It’s a shame the government has banned practical, affordable electric cars. This may come as a surprise to people who think government is pushing electric cars. Both statements are true – even though it may sound as though they contradict.
The key to understanding the apparent incongruity is understanding that, when it comes to the government, one size fits all.
The government says – the government decrees – that there shall be no alternatives to electric cars, via regulations that serve as a de facto compliance requirement for the car companies to make (and try to sell, at their own peril) electric cars only. Because only electric cars qualify (per the government’s regs) as “zero emissions” cars. That their manufacture and use does result in a great deal of “emissions” is an immaterial fact, insofar as the regulations (and compliance with them) are concerned.
A subject for another time.
The government also decrees – this time, via laws – that no car company may sell vehicles that can’t keep up with traffic on the highway. Or – rather – that such vehicles are not legal for use on the highway. It is why it’s illegal to ride a moped that can’t go any faster than 35 MPH or thereabouts on the highway. And it means the same as regards a car that can’t go any faster than that (or thereabouts) too.
And that’s how the government has outlawed practical, affordable electric cars.
Because in order to be capable of doing what all cars are required to be capable of doing (in order to be considered “cars” under the law) they must be capable of keeping up with high speed highway traffic and (as a practical matter) be able to maintain such speeds for at least 100 or more miles of steady driving, even if they are never actually driven on the highway.
They must have the capability.
And in order to have it, they must have the massive battery packs and the powerful, energy-sucking motors necessary to do it. These two things are the most expensive things in an electric vehicle. They are why the average cost an EV approaches $50,000.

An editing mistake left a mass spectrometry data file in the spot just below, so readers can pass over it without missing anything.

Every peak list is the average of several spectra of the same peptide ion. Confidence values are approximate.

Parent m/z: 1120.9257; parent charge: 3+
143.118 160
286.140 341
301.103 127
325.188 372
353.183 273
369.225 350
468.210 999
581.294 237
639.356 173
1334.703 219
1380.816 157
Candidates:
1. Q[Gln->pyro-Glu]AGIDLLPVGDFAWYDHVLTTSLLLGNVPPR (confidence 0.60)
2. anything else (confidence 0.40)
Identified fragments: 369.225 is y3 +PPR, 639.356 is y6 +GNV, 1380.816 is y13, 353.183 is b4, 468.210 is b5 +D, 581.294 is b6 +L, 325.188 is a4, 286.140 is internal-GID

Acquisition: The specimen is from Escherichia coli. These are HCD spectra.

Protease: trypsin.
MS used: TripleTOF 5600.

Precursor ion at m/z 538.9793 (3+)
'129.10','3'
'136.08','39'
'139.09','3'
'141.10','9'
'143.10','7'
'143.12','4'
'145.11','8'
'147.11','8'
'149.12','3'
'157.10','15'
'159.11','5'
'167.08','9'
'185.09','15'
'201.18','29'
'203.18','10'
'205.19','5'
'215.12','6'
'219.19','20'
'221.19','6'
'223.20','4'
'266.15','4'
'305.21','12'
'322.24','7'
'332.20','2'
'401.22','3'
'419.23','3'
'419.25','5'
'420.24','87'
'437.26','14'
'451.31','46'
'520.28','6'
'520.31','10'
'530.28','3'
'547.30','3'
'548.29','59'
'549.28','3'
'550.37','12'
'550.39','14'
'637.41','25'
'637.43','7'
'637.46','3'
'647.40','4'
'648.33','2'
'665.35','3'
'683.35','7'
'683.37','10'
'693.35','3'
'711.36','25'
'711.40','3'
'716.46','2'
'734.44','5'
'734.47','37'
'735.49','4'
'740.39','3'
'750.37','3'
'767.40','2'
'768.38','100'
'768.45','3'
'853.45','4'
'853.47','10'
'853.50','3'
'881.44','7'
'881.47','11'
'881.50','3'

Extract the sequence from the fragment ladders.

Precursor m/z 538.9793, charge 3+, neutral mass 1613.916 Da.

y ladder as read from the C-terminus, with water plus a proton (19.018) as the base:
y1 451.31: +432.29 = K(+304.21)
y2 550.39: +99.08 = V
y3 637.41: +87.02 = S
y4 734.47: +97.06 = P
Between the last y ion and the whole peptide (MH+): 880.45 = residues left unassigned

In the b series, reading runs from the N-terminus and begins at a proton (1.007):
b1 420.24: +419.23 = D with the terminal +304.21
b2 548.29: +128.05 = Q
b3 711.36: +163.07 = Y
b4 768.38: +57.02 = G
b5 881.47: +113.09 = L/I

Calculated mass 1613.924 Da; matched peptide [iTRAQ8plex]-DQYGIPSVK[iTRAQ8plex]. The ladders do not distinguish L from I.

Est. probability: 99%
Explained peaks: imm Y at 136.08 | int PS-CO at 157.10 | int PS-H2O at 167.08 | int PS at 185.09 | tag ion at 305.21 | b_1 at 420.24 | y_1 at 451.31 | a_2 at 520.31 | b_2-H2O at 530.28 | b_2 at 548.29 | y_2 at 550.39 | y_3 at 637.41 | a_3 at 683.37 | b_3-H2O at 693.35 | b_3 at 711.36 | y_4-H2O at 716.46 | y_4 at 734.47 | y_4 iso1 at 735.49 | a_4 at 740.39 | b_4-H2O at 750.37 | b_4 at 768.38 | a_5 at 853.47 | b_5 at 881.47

But they don’t have to be that expensive – if the EV isn’t expected to be both a city car and a highway car.
If it were allowable for a company to manufacture a city-only EV, it would be possible to manufacture one and it would probably sell – to people who don’t need a highway car – because it would be an inexpensive car. An EV that didn’t need to be able to reach (and hold) at least 70-75 MPH in order to be capable of keeping up with highway traffic would not need a massive (and massively expensive) battery pack nor massively powerful electric motors – just as a moped with a top speed of 35-40 MPH does not need a motorcycle-sized engine.
It would also not need as much energy and its manufacture and use would not result in massive elsewhere emissions, either.
But never mind that.
It could get by with a much smaller, much less expensive battery pack and motor – just enough of both to be able to keep up with traffic in the city – which rarely gets moving faster than 35-40 MPH. A person who lives in the city doesn’t need a vehicle that can go faster. But the government says he must pay for one anyhow.
That everyone must.
Via regs and laws that say one size fits all. You are not allowed to choose the size that fits you – and the car companies are not allowed to offer it, either. This goes beyond city/highway capability, too. Our not-allowed city-only EV would also have to have all the “safety” equipment that must be built into every vehicle, including air bags that are irrelevant expenses (or would be) in city-only car since such a car would not get going fast enough for an air bag to offer much if any meaningful benefit. Air bags are designed to deploy (that is, to explode) in high-impact situations, which generally require faster-than-moped speeds. An impact at 15 MPH in bumper-to-bumper city traffic won’t trigger an air bag. A seatbelt is sufficient. So why have the air bag?
The airbags – plural?
Because the government says (the government decrees) one-size-fits-all.
The government also says all vehicles must meet certain bumper impact/crash standards, irrespective of the real-world need for them to do so. Leaving aside this obnoxious business of the government deciding what we need – and are going to pay for – whether we need it or not, according to our own judgment.
The result of all this one-size-all’ing is the $50,000 average priced EV the government thinks everyone can afford to buy. That the government insists everyone will buy – by eliminating not only engine-powered alternatives to them via the regs but also affordable electric alternatives to them via the law.
This is something not even the government of China insist on. Over there – in the People’s Republic of China – one can buy a “city” EV. Here’s just one example. These cost as little as $5,000 and are just enough to get around, in the city – for people who need no more than that.
The government of the People’s Republic of China allows its people that freedom, at least.
But not the government of this country. Which says a great deal about what’s become of this country.
. . .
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